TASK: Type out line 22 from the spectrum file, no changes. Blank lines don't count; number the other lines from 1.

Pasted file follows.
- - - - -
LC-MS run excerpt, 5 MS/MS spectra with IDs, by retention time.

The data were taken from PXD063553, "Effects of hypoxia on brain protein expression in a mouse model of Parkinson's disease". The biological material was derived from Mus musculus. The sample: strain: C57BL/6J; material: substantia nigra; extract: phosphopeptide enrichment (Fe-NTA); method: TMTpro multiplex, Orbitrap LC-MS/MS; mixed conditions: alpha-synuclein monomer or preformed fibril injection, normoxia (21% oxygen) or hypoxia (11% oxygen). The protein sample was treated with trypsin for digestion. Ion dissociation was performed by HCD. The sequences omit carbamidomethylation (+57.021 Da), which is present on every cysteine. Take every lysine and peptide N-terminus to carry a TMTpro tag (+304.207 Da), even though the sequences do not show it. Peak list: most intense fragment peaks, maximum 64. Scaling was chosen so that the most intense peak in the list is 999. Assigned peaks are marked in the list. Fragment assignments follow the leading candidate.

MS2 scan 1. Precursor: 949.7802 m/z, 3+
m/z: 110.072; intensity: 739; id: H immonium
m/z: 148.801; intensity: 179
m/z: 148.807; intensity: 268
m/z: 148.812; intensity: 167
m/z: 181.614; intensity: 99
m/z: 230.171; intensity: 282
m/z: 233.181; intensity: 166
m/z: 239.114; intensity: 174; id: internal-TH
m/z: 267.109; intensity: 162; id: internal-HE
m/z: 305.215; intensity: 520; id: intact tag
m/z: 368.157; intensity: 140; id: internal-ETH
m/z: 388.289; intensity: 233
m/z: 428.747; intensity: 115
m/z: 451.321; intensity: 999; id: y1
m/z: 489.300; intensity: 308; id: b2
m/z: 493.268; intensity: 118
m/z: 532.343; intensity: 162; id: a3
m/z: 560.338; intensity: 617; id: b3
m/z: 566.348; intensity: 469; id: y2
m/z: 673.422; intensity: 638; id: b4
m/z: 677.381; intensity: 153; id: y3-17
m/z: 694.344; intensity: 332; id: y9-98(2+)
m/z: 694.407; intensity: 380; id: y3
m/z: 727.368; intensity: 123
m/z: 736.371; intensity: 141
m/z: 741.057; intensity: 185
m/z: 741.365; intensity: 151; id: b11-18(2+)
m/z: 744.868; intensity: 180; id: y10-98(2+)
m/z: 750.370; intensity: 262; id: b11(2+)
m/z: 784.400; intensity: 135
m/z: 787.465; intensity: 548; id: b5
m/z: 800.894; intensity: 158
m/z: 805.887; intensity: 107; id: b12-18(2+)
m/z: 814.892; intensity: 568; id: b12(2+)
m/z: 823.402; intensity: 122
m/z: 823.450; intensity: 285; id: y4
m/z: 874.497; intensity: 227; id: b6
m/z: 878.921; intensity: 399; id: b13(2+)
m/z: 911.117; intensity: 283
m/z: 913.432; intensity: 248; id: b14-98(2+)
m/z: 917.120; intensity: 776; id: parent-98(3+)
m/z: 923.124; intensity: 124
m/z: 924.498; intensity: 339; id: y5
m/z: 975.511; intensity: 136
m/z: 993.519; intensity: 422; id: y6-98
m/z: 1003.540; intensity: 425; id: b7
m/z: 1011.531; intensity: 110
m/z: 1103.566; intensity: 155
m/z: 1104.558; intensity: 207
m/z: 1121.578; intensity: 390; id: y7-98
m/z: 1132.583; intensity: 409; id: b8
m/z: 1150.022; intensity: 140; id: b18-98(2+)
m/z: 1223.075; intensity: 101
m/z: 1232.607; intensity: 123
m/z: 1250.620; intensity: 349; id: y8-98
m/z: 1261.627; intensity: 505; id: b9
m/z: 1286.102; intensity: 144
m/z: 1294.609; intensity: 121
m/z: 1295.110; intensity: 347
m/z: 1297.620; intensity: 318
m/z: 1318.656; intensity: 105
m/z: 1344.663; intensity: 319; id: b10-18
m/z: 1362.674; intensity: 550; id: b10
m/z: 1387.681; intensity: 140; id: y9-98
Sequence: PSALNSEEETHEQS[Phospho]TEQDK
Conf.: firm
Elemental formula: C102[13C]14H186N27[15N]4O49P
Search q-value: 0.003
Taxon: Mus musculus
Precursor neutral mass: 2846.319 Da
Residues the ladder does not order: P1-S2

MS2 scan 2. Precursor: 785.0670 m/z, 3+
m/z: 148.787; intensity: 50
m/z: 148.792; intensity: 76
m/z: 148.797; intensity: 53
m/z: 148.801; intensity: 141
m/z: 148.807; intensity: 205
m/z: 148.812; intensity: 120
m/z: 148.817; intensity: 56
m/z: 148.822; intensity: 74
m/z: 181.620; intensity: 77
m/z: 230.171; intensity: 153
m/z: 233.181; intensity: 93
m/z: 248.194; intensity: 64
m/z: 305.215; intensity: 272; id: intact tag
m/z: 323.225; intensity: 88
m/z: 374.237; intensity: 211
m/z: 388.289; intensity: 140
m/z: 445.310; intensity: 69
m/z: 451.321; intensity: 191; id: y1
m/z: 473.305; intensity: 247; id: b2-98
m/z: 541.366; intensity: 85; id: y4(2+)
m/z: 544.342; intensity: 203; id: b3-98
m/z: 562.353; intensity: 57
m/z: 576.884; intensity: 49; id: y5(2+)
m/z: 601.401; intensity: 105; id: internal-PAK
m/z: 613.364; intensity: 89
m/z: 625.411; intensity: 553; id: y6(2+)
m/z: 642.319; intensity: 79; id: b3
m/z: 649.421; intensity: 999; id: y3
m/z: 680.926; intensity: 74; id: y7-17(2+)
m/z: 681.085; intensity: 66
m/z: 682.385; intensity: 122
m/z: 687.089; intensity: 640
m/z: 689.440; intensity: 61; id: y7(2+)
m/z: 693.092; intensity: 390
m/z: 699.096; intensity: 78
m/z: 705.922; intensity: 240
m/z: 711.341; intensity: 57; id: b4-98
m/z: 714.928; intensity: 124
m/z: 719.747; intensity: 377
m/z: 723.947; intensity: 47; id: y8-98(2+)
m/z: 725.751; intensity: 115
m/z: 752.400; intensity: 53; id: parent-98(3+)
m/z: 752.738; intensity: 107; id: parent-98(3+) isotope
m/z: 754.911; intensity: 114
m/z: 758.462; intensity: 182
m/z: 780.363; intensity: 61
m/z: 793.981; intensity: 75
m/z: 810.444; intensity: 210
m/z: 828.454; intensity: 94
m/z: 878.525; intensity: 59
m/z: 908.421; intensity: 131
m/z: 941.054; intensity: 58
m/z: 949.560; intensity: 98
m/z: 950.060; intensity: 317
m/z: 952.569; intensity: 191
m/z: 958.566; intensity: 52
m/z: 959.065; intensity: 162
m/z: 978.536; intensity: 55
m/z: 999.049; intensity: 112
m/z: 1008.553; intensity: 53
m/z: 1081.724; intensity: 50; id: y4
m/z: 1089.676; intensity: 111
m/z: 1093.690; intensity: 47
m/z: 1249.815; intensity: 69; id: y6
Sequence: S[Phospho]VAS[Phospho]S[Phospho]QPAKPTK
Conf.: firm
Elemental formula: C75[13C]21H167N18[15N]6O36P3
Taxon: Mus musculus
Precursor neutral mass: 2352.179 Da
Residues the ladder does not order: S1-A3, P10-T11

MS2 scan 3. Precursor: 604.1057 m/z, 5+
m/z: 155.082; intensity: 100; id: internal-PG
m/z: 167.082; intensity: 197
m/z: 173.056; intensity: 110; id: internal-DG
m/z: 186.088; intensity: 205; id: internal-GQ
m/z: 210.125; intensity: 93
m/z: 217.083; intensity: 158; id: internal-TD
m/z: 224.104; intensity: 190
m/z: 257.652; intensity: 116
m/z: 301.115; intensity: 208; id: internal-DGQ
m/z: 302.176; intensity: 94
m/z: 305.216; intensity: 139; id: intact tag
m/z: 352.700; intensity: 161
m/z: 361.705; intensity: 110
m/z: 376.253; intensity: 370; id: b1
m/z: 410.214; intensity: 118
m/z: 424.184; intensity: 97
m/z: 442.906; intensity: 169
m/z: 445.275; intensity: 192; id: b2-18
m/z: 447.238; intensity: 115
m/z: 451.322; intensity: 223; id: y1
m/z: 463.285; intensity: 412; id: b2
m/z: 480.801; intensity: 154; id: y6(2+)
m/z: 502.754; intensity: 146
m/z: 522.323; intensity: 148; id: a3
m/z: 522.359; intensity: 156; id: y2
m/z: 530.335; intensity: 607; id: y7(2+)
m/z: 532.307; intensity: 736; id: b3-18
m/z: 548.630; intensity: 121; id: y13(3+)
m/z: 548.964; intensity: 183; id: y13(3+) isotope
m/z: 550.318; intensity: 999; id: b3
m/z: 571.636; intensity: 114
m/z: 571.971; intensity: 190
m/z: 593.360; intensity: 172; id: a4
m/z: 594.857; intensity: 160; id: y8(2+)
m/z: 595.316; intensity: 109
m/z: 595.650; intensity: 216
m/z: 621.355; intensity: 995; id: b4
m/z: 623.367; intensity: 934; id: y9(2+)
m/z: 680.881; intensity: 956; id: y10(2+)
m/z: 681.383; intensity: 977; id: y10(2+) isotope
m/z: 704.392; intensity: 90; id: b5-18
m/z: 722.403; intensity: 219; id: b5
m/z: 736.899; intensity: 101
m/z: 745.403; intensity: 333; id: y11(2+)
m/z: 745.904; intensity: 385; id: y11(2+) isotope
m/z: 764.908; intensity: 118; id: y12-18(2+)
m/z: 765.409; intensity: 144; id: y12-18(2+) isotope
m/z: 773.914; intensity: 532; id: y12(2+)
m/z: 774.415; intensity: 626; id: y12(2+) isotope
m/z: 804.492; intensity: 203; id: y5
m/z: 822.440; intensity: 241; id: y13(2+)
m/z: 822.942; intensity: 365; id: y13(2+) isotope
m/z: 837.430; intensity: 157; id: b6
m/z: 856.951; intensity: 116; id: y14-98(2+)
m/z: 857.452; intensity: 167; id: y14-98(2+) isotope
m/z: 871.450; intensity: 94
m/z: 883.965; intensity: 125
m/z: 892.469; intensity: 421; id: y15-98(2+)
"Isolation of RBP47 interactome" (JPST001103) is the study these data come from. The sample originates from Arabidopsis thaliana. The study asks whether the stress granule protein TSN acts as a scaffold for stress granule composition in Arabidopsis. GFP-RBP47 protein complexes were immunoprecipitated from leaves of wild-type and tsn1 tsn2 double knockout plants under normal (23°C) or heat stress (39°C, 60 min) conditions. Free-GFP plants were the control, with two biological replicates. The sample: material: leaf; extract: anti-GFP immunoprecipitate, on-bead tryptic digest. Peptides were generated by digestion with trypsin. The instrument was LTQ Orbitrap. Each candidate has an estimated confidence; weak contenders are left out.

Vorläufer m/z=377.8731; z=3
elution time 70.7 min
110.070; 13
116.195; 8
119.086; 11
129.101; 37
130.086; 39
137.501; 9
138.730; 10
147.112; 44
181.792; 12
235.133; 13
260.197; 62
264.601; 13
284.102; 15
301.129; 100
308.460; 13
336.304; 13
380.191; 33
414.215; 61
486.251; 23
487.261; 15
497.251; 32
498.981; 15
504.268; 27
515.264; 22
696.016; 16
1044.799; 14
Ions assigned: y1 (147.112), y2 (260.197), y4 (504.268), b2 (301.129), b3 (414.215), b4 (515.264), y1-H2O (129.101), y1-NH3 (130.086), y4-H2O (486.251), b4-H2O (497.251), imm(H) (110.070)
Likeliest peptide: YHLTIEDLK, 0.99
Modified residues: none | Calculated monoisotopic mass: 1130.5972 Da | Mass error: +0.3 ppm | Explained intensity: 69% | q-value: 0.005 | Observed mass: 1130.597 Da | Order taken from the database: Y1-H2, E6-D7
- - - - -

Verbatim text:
m/z: 566.348; intensity: 469; id: y2